Fonts in use is amazing food for though on the subject of ‘typography fit for purpose’. Either look at designs and judge for yourself or look up how specific typefaces are used.

  1. Jim said:

    Hey Christoph (and all the rest): I agree this is good food for thought, but it’s more commercially than educationally motivated. In short, they want to sell typefaces. For the purpose of collecting workbook references and accomplishing the Learning Outcomes for this module, looking at this vast a range of contemporary typefaces (and their applied use) might be overwhelming.

    For this reason, I suggest you all limit your research to classic forms which have survived the test of time. I’ve posted bits about contemporary typography as well – but I’ve tried to include the classically informed underpinnings (and references like Walter Kaech) which help ‘shape’ and define these new works. Walk before you run – you need to know undeniably good principles and theories of typography to do this work well.

    Again, this is good – but this is a site sponsored by those who want to promote new typefaces, not those who intend to teach you much about the principles, structures and forms which make these (and other) typefaces fit for purpose. I can understand how it may help to see typefaces in various uses, though.

    Keep posting – please note that all of you will be required to contribute at least one post to this site. We’ll talk about this later – see you Monday, Jim

    • Christoph said:

      Maybe we should create an very notable distinction between official learning resources and ‘interesting finds’ from students. I do understand that classic type forms are very important for our research but were would you draw the line and would you limit our research about fit for purpose type to classic forms as well? In that case, what purpose is to be questioned? Are we talking about more general applications of type (e.g. “What is important in a good face for body copy?”) or contextual purpose (e.g. “How well suited are didone typefaces for fashion magazines?”).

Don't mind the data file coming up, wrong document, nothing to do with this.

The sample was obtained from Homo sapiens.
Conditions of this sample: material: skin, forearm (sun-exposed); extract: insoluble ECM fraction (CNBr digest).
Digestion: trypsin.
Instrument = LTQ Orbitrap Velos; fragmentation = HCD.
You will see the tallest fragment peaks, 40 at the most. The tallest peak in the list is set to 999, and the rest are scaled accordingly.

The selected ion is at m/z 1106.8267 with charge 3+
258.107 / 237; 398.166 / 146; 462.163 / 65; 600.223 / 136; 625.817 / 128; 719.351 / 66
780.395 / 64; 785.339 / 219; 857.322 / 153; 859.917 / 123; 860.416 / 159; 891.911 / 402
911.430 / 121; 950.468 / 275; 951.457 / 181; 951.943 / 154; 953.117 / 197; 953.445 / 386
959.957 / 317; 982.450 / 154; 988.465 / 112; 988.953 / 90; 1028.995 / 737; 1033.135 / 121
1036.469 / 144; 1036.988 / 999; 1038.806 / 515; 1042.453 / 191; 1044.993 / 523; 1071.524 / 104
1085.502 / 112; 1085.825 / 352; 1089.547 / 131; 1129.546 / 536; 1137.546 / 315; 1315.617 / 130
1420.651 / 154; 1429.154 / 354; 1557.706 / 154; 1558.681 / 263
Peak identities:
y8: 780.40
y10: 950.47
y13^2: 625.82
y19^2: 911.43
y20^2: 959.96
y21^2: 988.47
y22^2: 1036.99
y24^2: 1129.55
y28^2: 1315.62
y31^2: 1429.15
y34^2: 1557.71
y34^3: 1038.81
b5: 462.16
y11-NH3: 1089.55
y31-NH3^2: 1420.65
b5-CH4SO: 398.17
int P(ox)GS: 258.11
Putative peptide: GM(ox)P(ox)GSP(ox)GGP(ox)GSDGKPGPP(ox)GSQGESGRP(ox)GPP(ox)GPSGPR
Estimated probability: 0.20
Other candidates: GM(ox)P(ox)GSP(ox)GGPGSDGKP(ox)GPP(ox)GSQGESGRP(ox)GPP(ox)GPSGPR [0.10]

I’m not trying to defend my link – that’s unimportant – but understanding this part of the brief is crucial. Especially the last learning outcome (“Compare and contrast how type is developed and applied currently to how it has been historically developed and used.”) seems to need the consideration of contemporary typefaces. It would also be useful to know were to draw the line – Gill, Johnston, Renner, Tschichold: would you count them as contemporary or not?

      Sorry to bother you with all these questions, but some clarification would help me a lot. Thanks for replying,


      • Jim said:

        It’s the commercial (we want to sell you new typefaces so we’re showing them in use) versus the educational (we want to explain to you why the these forms work in this context) that’s important to distinguish in these posts.

        My worry is that In order to get to the best learning potential for everyone in a relatively short period of time, the ‘flavour of the month’ aspect of these new typefaces featured on a site like this may confuse what’s central to this Learning Outcome comparison (the one you’ve quoted).

        Typefaces by Gill, Johnston, Renner and Tschichold have stood the test of time and have influenced countless debates (positive and negative) and countless new contemporary forms – Bliss, by Jeremy Tankard is influenced by Gill and Johnston’s work. Anything which has been proven to be useful for a significant number of years is potentially a modern classic form – but this is something I want each of you to think about and decide for yourselves. The clarification is that ‘classic forms’ must be defined by the individual and must be backed by theoretical principles observed and understood about their form and use.

      • Christoph said:

        Thank you for the clarification. If you think it is misleading, you are welcome to take it off the blog.

  2. Jim said:

    Not at all, Christoph. As I said – this post is good food for thought. And if this exchange makes the point clearer that ‘classic forms’ in type design and typography aren’t fixed and agreed – or ‘done and dusted’, that’s a very good thing.

    Observation – as well as application – are key to this. Your opinions always matter in this kind of study; to understand anything theoretical or in depth, there must be an open debate. Thanks for asking these questions and staying engaged. There’s nothing wrong with this at all – hanging back and not asking questions about design theory and ‘classical forms’ makes it all seem incredibly dull. Learning this shouldn’t be dull – thanks again for staying with it, J

  3. Crystal Coates said:

    Can everybody put stuff on this blog? 🙂

    • Christoph said:

      Yes, you have to register with so someone can give you contributor rights. I’ve send you an invite to the email address you commented with!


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